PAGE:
Reflecting on Three Weeks of Walking
Three weeks ago today I left Springer. I think it’s a good time to reflect on what’s made the journey so special so far.
Most of my big hiking endeavors have been completed alone. When the long days, cold mornings, and rainy night hit me hard, I relied on myself to keep moving. I still have that same drive to finish the AT, but there is another factor in play on this hike: people. The people I am hiking with (I hike with sometimes and sometimes we just meet up a few times throughout the day and at camp) help me keep going. It’s easy to get caught up in the fact that the trail still stretches nearly 2,000 miles in front of me, but when I’m laughing and chatting at camp at the end of the day, I have no worries. Our small group has gotten into the routine of going over the day by doing “rose, bud, and thorn” (high point, what you’re looking forward to, and low point). It’s all credit to Recap. He started asking us about our favorite part of the day at camp each night. Not only do I love reflecting on the day this way, I also love hearing what my friends have to say. At the end of the day, after we all hiked over the same rocks and roots, we all have a different perspective.
My rose, bud, thorn for yesterday:
Rose: We did the Smokies and got great weather. It was beautiful to walk through the whole park.
Bud: I’m excited to go over Max Patch and walk right through Hot Springs.
Thorn: A few of us found a small campsite that we have to ourselves but the whole group isn’t here for the night. Would have been great to have everyone here.
The Daily Milestones
The AT is long. It is shocking to think about how many miles lie ahead of me. Daily milestones help break the trail up into smaller, accomplishable tasks. Every day I think about the terrain that is in front of me. What views do I have? What mountains will I go over? Will I go into the next page of my guidebook? Keeping track of the little things that happen every day make each day a joy instead of a chore. I love hiking, so looking forward to views or big climbs gives each day a purpose. Also, as daunting as the miles seem, I’m glad to still have so many left. It means that I still have a lot left to see.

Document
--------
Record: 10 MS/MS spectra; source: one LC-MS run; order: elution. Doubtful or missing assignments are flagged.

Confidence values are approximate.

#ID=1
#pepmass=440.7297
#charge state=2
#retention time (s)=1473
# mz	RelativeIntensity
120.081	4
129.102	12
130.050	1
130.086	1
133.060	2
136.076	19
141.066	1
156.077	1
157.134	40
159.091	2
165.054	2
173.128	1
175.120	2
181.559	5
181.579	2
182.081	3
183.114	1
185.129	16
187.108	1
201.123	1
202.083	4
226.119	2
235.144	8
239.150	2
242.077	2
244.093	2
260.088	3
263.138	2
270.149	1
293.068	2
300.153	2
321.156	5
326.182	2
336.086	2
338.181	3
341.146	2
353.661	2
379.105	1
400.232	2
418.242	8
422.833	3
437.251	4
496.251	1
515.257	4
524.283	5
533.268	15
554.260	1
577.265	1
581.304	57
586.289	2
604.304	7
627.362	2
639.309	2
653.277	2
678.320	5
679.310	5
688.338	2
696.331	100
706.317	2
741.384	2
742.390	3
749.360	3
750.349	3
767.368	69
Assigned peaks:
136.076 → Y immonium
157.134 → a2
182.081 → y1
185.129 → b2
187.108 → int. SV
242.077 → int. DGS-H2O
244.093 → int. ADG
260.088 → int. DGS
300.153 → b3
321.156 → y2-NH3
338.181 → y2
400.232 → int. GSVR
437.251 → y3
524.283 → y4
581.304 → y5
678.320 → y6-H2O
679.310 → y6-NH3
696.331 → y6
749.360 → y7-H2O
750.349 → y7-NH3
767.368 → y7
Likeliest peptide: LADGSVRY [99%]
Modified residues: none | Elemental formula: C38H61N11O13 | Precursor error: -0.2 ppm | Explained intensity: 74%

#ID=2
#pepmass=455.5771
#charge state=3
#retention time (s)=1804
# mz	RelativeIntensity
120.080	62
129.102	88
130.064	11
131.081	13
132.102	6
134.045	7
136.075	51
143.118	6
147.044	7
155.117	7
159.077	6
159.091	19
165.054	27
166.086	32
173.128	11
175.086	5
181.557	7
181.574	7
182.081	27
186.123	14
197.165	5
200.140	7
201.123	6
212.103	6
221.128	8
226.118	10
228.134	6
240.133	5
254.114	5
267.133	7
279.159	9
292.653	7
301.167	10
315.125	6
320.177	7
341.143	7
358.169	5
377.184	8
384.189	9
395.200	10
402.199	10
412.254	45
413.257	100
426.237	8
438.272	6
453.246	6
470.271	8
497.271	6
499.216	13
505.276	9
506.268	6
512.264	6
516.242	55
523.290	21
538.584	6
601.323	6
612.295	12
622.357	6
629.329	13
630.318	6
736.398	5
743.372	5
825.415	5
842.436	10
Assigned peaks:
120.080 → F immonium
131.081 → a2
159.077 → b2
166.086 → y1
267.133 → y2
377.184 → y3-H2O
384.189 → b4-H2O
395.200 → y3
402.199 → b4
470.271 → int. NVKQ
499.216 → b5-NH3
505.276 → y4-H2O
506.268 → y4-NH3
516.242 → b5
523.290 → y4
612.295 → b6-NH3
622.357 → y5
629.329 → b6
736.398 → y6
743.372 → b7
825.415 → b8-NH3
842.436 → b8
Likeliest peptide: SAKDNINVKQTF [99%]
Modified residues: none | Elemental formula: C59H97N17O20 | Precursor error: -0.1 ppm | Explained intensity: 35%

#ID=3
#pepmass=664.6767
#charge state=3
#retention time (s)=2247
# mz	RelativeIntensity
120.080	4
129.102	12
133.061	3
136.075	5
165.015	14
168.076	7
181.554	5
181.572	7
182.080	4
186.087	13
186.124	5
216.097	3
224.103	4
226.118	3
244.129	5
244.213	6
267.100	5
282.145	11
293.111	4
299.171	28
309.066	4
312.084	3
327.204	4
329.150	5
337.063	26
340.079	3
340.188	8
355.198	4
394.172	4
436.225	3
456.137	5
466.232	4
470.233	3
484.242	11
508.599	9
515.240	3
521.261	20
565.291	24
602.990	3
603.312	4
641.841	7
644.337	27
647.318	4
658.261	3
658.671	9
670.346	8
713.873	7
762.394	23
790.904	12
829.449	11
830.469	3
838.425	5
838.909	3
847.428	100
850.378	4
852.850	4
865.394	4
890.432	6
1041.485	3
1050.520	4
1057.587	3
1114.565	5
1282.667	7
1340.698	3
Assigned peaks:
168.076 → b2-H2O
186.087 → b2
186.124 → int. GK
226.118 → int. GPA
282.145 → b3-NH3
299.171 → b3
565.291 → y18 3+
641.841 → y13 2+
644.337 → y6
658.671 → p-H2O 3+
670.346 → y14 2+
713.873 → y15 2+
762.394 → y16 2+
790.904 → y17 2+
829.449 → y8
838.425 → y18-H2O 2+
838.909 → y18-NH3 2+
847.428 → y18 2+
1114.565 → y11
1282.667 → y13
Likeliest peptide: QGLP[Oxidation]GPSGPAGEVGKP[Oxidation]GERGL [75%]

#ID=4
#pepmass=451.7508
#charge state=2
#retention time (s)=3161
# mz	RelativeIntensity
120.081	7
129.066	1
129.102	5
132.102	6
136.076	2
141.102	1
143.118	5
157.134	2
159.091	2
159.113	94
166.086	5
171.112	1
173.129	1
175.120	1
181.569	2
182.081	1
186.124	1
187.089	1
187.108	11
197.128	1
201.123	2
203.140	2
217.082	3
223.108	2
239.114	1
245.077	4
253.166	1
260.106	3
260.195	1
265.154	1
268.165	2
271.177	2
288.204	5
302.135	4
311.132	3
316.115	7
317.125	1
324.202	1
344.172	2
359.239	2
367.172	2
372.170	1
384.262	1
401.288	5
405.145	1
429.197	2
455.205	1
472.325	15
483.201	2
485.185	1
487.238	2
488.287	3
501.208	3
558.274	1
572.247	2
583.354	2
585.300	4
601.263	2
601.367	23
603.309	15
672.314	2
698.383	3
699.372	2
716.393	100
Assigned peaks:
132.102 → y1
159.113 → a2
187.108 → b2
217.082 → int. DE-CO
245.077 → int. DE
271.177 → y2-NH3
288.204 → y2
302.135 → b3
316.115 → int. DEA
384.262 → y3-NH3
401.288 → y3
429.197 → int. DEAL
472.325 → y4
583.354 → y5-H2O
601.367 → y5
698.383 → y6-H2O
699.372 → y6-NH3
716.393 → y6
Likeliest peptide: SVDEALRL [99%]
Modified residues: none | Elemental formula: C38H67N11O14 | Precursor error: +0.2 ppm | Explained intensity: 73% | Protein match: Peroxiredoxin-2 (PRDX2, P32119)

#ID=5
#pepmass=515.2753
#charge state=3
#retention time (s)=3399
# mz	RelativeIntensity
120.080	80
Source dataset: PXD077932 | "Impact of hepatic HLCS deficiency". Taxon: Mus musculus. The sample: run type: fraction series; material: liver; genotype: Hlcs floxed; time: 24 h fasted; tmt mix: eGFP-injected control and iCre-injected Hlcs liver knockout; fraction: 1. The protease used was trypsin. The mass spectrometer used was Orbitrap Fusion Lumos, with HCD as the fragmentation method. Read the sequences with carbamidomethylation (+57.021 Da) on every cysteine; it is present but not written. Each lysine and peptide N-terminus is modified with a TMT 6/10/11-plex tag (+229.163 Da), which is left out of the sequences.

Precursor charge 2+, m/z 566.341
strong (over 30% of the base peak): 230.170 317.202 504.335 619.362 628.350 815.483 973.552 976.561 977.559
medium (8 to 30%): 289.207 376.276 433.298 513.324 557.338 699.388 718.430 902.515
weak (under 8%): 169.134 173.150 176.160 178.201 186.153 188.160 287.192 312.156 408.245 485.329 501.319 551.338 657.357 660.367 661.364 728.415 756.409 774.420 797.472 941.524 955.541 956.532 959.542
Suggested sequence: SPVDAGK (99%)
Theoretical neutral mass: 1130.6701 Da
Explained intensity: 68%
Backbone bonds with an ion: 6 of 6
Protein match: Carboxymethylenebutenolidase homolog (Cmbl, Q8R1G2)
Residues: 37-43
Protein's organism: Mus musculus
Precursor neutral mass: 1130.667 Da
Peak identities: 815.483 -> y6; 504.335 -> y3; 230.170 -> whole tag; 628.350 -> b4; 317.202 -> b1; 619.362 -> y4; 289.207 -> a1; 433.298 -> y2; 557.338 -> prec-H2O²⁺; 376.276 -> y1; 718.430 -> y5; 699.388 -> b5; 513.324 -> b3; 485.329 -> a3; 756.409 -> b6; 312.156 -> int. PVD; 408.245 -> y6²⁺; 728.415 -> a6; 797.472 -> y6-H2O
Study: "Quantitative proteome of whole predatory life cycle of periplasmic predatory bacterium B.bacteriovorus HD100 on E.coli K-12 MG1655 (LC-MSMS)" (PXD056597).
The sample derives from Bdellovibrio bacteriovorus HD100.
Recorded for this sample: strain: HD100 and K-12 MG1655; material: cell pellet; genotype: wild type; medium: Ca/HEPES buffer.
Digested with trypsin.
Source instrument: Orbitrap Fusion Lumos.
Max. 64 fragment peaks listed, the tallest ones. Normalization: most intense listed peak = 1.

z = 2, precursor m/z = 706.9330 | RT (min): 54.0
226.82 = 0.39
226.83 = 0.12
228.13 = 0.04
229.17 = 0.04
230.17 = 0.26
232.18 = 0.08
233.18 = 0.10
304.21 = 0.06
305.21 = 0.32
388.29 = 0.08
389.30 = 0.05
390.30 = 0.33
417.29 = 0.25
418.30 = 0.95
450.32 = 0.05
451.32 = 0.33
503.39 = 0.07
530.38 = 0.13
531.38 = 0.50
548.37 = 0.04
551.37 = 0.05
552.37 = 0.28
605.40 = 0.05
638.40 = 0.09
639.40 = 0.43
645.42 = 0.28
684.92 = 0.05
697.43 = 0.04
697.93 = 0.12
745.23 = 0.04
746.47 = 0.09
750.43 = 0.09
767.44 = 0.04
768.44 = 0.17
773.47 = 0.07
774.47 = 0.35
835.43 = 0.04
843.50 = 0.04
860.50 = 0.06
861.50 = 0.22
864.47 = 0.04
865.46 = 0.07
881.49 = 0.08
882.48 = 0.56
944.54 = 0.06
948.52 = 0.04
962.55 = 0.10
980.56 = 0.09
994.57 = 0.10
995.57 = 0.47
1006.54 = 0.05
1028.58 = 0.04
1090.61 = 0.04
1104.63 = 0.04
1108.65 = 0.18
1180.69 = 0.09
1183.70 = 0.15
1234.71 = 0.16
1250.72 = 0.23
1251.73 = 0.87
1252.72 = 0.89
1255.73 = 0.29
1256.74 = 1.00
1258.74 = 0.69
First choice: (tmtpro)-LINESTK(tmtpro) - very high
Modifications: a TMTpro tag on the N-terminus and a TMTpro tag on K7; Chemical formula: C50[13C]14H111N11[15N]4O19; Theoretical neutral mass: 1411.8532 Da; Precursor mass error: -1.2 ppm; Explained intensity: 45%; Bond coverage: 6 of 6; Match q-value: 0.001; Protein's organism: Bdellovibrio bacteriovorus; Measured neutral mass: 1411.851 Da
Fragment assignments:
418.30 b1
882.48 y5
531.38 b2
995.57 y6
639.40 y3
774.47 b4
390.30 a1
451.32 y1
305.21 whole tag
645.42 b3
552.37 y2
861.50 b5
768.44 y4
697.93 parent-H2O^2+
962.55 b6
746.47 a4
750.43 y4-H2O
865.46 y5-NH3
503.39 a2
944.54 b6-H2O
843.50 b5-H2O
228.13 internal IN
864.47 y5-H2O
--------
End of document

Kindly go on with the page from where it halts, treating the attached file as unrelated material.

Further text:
There are many aspects of hiking that are rewarding. Reaching a vista, stumbling on a waterfall, feeling my body gain strength every day. There is one thing that really puts this hike into perspective and gives me an immense feeling of satisfaction: When I reach a viewpoint on a clear day and I can see for miles, I look at the mountains that lie ahead of me and know that I’m going to walk to the horizon. When I’m winding through the trees it’s hard to comprehend the scale of the distance I’m covering. When I get to a view I get to see the big picture, and when that view faces south, I can see how far I’ve come. To sit on a mountaintop and look at how far I’ve come in one direction and how far I’m going in another is something that inspires me to keep walking.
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